An extreme attraction that has become extremely popular. Throttle a mountain bike down a treacherously narrow road that has been given the unenviable moniker of being the most dangerous in the world. With sheer drop offs of several hundred feet, random assortments of jagged rocks and the occasional oncoming bus to contend with, this bike ride is guaranteed to get the adrenaline pumping. Be careful though, as it’s called the Death Road for a reason. The trip must be done with a tour company and Gravity are the best of the lot.
Known as the Moon Valley in English, upon entering this surreal nature park it’s not hard to see why. A short but enjoyable series of walking trails lead through a maze of bizarre rock formations, the work of millions of years of erosion. This classic half day excursion can be part of a tour; head there by taxi for around 35BOB ($US5) or any bus heading to Mallasa for 2.60BS (US$.040).
Not far from the city center lies Palca, where a tranquil rural paddock opens up into a spectacular canyon that is brimming with surreal formations of eroded sedimentary rock. The canyon goes on for miles, with plenty of twists and turns, waterfalls and streams. Most people visit on a guided tour to avoid getting lost, but those who prefer a little seclusion can get there by jumping on any minibus (2BOB/US$0.30) heading south (marked Ovejuyo or Palca) and asking the driver where to hop off.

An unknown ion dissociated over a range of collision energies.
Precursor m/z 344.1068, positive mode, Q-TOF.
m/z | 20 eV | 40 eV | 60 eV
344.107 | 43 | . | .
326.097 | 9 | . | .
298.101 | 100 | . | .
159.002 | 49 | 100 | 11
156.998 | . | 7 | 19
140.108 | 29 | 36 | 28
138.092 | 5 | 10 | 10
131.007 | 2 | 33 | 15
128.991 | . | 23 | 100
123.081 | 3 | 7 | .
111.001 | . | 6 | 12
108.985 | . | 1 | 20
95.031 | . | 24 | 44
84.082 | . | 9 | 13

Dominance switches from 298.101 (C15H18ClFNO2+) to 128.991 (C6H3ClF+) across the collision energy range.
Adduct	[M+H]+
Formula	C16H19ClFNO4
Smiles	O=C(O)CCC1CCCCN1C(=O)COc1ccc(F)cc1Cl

This expansive pre-Columbian city was built by the most powerful indigenous empire of the time, who out date even the mighty Inca. The two hour drive is worth it to explore this fascinating archaeological site with its intricately carved stone faces, impossibly large building blocks and the monolithic Puerta del Sol (Sun Gate), believed to be an early astrological calendar. Tours depart daily, or jump on a bus heading to Desaguadero from the Cementerio district in La Paz and get off at the Tiwanaku intersection.
Sunday evenings play host to one of the country’s weirdest and most wonderful sporting events. A crowd of dedicated locals and curious travelers come together to cheer on a group of feisty Cholitas (indigenous women) as they punch, kick and body slam men who are representative of their abusive husbands. Despite the somber theme, it’s a rowdy and colorful affair that draws in many a laugh from an appreciative crowd. Most people go on a tour but it’s possible to get their via the red cable car line.